• Oh, bards. The always underpowered losers, with about as much use as Sir Robin's minstrels and likely to meet the same fate. What kind of idiot wanders into a dungeon to fight monsters with an instrument? The kind of idiot who's going to save the whole party, as it turns out. Over the course of D&D's many editions, bards have been a mid-tier class at worst, and often edge on being one of the best. The original bard was a special super class that could only be entered after a complicated process that would usually make them the strongest character at the table. The 2e bard, the first one to become a regular class, was a more than serviceable caster and thief, and often preferable to the actual thief. The 3.5 bard was the most powerful core class not considered an outright Game-Breaker. The 4e bard was a completely competent Leader with some handy specialized skills. The current 5e bard is often regarded as flat-out the best core class, with the potential to be a Master of All. Though some versions have been poorly designed or Difficult, but Awesome, the class as a whole has never been weak. A mixture of new players failing to understand their mechanics and how they synergize with each other, the longstanding trope of the comic-relief Wandering Minstrel, and the crappiness of Edward in Final Fantasy IV may be to blame for this one.
    • Contrary to almost all depictions (and how they're portrayed in just about every other form of media), elves in D&D are, by the rules as written, a head shorter than humans.
  • A Green Sun Prince from Exalted is not necessarily offered their Deal with the Devil after My Greatest Failure. This is nearly always the case, because it's in the nature of mortals to fail — especially in the sort of circumstances that would attract an Exaltation — but if, somehow, against all odds, they manage to succeed, the Infernal Exaltation doesn't just go away. It would take a very unusual person to accept under those conditions, but the offer is still made.
  • Warhammer 40,000:
    • Every fan knows that the Squats were driven to extinction by the Tyranids in order to facilitate their removal as a playable faction in the third edition of the game. Not many realize that this has been retconned as of sixth edition and that they've been mentioned in other army books as a thriving race in the galaxy still, just without their own army list. On that note, Squats weren't removed as a faction because they were considered "too silly" (Black Comedy has always been a cornerstone of 40K, after all) or because the models weren't selling, but because Games Workshop themselves didn't know what to do with them, and there was nothing they could do that wasn't already covered by other factions.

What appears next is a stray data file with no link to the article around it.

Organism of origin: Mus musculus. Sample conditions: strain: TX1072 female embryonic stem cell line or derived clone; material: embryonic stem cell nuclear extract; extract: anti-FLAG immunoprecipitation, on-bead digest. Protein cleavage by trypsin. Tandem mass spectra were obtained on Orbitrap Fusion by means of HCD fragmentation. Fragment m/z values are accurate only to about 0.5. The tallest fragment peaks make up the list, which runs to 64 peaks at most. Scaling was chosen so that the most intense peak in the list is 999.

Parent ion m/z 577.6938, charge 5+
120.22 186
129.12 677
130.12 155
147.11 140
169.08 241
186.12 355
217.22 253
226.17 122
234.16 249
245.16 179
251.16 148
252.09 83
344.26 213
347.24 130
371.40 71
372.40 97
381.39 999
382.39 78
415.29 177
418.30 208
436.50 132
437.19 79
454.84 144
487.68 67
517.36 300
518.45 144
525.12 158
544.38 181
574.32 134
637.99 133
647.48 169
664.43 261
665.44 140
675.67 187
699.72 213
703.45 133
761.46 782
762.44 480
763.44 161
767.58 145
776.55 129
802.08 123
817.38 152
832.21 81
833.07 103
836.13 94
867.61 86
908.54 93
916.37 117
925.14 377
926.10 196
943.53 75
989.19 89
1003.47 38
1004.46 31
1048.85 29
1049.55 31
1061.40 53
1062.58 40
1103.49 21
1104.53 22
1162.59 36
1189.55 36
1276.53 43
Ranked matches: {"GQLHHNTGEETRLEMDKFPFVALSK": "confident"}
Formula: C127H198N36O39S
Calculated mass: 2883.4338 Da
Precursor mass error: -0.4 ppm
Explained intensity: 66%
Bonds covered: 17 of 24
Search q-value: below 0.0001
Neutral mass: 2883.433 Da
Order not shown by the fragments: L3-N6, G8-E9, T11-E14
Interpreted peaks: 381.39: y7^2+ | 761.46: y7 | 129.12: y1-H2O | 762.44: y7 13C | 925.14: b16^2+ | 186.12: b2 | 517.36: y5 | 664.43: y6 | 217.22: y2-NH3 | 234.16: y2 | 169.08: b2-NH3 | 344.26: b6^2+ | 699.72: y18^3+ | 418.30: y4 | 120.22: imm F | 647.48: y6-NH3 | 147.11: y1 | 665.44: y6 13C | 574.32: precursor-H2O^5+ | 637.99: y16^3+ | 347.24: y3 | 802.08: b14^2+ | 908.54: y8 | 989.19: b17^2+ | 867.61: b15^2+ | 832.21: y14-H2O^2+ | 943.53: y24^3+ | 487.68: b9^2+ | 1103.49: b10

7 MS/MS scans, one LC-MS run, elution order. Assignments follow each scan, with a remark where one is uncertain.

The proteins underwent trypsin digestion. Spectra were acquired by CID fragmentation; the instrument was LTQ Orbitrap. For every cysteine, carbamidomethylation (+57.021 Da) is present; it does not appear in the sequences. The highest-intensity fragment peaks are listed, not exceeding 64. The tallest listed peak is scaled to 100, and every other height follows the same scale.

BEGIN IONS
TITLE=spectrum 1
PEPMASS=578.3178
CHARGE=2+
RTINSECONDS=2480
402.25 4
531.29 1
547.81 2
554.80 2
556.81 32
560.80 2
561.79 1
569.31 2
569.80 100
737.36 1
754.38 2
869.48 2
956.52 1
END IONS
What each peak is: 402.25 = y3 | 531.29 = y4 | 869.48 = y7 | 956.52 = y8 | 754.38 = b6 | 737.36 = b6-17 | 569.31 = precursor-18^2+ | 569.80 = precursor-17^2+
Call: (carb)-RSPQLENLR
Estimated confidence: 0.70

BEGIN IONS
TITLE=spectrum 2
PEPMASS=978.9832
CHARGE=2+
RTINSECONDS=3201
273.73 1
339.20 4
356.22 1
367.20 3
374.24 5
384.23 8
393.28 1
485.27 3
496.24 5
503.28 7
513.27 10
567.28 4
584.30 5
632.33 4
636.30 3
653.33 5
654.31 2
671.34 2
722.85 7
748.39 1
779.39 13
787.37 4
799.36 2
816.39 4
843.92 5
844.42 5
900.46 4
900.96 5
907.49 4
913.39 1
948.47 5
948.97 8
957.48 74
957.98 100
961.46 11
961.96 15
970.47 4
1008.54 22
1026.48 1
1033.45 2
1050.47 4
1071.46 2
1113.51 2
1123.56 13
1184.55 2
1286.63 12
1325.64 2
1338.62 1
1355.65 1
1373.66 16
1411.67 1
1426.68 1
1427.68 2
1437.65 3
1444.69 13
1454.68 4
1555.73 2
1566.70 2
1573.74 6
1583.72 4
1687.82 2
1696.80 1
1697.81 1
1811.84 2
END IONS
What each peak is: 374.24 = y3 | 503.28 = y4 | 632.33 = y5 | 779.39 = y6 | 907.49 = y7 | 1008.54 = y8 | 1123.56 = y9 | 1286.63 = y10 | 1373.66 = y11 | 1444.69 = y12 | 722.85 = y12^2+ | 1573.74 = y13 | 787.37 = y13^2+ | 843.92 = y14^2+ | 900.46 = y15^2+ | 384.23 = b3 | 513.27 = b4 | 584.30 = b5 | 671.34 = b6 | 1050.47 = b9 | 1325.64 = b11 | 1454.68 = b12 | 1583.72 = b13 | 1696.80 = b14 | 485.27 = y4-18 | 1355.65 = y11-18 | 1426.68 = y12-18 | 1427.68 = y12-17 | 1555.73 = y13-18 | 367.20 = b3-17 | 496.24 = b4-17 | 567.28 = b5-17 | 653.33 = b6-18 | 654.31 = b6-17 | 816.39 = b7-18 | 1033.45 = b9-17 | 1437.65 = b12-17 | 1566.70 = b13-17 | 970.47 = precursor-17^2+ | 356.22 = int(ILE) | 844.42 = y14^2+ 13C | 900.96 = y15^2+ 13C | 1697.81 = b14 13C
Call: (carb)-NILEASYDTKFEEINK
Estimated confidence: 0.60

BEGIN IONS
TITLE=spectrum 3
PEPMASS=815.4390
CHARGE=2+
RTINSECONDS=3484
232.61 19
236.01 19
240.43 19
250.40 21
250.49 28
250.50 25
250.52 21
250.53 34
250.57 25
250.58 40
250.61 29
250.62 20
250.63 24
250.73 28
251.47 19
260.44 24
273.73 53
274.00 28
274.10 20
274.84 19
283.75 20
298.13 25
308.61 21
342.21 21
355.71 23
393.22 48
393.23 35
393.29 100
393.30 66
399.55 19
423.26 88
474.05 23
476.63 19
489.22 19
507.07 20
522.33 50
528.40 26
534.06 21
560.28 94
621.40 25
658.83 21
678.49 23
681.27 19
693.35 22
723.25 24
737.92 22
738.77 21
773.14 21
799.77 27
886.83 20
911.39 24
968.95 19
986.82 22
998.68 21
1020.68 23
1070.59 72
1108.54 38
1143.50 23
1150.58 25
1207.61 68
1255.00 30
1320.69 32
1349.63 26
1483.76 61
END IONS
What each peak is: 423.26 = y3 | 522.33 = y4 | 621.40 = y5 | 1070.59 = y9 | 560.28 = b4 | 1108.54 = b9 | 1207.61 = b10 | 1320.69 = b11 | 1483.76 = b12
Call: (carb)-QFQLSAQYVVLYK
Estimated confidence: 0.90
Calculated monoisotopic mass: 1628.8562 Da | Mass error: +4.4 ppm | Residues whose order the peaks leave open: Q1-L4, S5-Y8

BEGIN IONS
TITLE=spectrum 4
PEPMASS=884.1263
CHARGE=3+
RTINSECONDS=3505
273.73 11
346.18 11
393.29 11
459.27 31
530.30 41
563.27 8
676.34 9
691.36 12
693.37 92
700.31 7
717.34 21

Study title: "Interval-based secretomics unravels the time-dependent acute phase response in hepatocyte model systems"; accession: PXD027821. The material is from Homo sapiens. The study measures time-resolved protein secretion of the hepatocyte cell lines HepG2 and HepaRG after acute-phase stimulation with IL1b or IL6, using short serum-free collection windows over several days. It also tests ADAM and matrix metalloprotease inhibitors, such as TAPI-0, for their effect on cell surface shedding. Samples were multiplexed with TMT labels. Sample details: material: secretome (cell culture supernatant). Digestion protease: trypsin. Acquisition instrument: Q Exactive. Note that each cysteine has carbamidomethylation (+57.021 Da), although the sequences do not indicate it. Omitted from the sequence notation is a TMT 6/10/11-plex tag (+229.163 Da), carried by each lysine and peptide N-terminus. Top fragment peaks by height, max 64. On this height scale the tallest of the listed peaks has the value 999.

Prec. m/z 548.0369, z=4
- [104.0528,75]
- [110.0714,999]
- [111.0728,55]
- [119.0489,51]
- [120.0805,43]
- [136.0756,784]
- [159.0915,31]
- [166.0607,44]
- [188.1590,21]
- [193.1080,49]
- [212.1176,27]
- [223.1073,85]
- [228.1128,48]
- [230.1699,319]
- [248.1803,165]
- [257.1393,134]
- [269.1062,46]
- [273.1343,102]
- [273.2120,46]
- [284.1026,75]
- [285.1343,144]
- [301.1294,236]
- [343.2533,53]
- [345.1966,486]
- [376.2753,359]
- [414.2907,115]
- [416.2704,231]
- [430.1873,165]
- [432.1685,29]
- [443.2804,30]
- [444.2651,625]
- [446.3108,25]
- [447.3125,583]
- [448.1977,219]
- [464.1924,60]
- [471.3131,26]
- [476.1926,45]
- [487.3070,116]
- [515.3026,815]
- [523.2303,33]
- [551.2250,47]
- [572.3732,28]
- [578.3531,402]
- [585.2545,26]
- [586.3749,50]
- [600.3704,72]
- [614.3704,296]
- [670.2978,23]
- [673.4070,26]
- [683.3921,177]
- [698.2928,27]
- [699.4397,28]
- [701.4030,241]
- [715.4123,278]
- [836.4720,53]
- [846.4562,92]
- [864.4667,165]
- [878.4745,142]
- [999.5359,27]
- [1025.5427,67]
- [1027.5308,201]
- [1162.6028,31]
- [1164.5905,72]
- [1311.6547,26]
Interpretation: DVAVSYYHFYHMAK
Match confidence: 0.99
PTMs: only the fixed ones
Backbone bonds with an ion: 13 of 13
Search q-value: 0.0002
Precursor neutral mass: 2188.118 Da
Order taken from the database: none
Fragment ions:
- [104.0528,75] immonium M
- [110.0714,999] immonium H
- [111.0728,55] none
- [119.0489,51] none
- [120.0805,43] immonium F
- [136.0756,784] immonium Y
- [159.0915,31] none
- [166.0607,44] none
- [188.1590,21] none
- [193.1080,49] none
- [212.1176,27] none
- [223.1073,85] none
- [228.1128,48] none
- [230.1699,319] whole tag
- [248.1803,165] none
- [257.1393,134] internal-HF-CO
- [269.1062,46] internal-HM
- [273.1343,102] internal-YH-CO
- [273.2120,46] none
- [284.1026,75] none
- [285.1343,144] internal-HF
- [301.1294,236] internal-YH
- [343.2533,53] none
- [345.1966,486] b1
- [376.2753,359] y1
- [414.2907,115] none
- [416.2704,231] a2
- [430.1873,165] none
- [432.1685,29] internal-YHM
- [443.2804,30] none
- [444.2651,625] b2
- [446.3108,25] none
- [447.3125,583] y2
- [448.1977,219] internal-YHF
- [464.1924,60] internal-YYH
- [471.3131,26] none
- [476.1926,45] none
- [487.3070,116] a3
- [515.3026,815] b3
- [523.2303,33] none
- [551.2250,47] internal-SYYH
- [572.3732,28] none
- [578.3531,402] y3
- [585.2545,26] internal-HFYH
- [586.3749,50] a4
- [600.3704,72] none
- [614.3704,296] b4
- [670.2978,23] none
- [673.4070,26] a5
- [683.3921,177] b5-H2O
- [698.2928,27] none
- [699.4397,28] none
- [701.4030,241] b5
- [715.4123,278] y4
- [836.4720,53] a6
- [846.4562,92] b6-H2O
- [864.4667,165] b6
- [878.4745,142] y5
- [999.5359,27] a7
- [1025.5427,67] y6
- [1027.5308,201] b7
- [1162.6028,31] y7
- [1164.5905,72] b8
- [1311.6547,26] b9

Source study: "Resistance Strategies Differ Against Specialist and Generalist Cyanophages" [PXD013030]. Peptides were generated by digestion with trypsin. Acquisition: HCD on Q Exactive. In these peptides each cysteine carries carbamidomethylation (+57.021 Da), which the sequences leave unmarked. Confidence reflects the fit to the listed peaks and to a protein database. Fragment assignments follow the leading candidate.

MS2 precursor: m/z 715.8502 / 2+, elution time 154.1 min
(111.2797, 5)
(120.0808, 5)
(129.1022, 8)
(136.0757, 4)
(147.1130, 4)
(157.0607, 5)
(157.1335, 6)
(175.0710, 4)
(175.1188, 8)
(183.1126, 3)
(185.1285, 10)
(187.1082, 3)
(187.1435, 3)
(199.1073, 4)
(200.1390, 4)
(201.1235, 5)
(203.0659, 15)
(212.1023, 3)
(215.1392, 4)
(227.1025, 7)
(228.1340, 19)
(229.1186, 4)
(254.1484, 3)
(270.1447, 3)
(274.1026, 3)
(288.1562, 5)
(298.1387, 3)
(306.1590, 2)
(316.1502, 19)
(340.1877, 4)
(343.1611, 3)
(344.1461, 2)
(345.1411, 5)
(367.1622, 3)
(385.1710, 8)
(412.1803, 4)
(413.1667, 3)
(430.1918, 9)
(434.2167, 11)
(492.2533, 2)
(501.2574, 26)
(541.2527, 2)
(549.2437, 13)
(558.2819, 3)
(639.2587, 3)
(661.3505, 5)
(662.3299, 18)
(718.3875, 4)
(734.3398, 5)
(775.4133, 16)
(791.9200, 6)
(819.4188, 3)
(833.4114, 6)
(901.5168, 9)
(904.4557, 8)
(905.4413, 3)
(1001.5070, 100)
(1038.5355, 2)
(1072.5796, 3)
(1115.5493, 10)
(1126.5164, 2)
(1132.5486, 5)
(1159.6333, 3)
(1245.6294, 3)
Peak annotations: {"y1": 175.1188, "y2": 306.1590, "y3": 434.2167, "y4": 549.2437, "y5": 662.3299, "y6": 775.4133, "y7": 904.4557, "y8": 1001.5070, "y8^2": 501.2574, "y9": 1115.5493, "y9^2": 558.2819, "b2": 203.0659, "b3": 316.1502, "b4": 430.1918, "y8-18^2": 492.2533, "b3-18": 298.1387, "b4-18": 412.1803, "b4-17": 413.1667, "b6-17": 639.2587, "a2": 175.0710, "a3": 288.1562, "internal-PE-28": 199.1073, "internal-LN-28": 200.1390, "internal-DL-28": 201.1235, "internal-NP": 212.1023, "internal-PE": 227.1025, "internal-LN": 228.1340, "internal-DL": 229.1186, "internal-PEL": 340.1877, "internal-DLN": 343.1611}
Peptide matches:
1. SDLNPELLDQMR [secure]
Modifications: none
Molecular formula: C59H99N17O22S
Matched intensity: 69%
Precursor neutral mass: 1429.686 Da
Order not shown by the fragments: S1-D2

• Similarly, Malal, the fifth Chaos God, is commonly alluded to in the context of 40K. Not only is Malal no longer canon, he was never canon to 40K. He briefly did exist in the Warhammer Fantasy setting, but Games Workshop had already lost the rights to use him by the time Chaos was added as a faction in 40K. The closest there is is the Sons of Malice warband, which uses a lot of Malal iconography as a Mythology Gag, but for obvious reasons Malal himself is never mentioned.
    • The Tau are not Communists — they have a caste system, something which is anathema to the classless nature of Communism. Their ideology has more in common with Utilitarianism than anything else.

  • One of the most well-known numbers from Chicago is the "Cell Block Tango" (which everyone knows is called "They Had It Coming"), in which six women on trial for murdering their lovers protest their innocence, even though the audience knows better. Except... only three of them make even a flimsy attempt to claim innocence of the crime. June says her husband "ran into my knife. He ran into my knife ten times", and Velma claims to not remember anything between opening the hotel-room door to see her man and her sister getting busy and "washing the blood off my hands". The sixth, The Hunyak, actually is innocent. The other three freely admit to it, though they also insist that the murders were justified, for whatever reason.
  • Despite casual references to him as "the fiddler", Tevye, the milkman and lead character of Fiddler on the Roof, is decidedly not the title character, nor is the title character an actual character. He is a visual representation of what it's like for a people bound by ancient tradition to live in an environment that is hostile to said traditions.
  • "Pirate" is never rhymed with "pilot" in The Pirates of Penzance, even in the song about Ruth's confusion between the two words.
  • William Shakespeare's plays:
    • Romeo and Juliet:
      • While the famous line "O Romeo, Romeo! wherefore art thou Romeo?" is usually quoted right, more or less, most people are unaware of the true meaning, often believing that Juliet is asking "Where are you Romeo?" Note that "wherefore" does not mean "where", it means "why". Compare "therefore". In other words Juliet is asking why Romeo must be who he is, a member of the family with which her own family has a long-standing feud.